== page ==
Wednesday, September 4, 2013

Bullying: The problem that never seems to go away, part 3

Next week I have a book coming out that deals with the aftermath of, and healing from, bullying. This week I'm running a three-parter on the topic of bullying. This is Part 3 of 3. You can read Part 1 here and Part 2 here.

In my experience, bullying peaked in the sixth to eighth grades, declining in high school (but never disappearing—there are bullies even in the adult world).

After high school, I did not dwell on the topic of bullying anymore, although it affected every relationship I had. My default assumption of not being liked was firmly entrenched. It colored the way I saw the world, the way I treated others, the way I expected to be treated. In her book Odd Girl Out: The Hidden Culture of Aggression in Girls, Rachel Simmons spoke to women whose mistreatment by their peers in girlhood stayed with them for decades, influencing relationships of all kinds. This rang very true to me.

It’s why, when I finally decided to write a book in which bullying was a major topic, I chose to come at it from that perspective. There has been a backlash against bullying in recent years; it is no longer seen as a necessary and natural part of childhood, something that just has to be accepted and endured. More and more people have been speaking up. There are books that discuss bullying from an inside, immediate perspective: how it affects people at the time, how it begins and how it ends.

But I wanted to address the aftermath, the lingering psychological damage. I wish it hadn’t taken me years to confront this part of myself, and I hope that maybe some people who read my book will receive relief sooner: to have the comfort of knowing they’re not alone, to challenge negative default assumptions, and to know they do not have to be victims forever.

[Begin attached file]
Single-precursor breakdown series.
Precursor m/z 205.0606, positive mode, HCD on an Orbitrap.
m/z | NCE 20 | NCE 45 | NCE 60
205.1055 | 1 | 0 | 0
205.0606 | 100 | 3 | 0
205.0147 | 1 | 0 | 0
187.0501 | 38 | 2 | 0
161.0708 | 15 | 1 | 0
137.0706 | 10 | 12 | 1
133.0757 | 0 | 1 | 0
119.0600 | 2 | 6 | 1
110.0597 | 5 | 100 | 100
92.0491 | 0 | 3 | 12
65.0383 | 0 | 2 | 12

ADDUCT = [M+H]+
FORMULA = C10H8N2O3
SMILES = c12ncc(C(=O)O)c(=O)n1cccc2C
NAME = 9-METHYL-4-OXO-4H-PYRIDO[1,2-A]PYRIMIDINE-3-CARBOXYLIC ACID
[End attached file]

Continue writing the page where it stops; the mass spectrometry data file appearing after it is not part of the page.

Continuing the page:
I chose to write fiction, and I did not borrow literally from my life. The names, the characters, and the actions described in the book do not represent the facts of my own (or anyone else’s) real life. But the emotions and thought patterns are as authentic as I could make them, having lived them. The book is not only about bullying. It’s also about friendship, and romance, and hiking—all subjects dear to me. But underneath everything runs the challenge of a girl struggling to break free from victimhood, to be complete and happy, at home with herself and others.

Until It Hurts to Stop comes out September 12.
I also recommend Rachel Simmons's book if you're looking for nonfiction on the topic that focuses on bullying among girls.


  1. Thank you for sharing this part of your life experience with us. Looking forward to the release of your new book next week.

    1. Thanks, Mieke! It has felt freeing/empowering to write about it.

  2. This is such a beautiful series of posts. I'm so sorry for all you had to go through. I think I was lucky to escape most of this kind of bullying, although I certainly remember nasty, stupid put-down comments, both from kids and adults. My son experienced some of the serial stuff in elementary school, but thankfully, life seems to have changed for him much earlier than it did for you.

    I am so impressed at your courage and generosity in writing about this, both here and in the book. Looking forward to reading that soon!

    1. Thank you, Becky!
      It's actually been a relief to write about.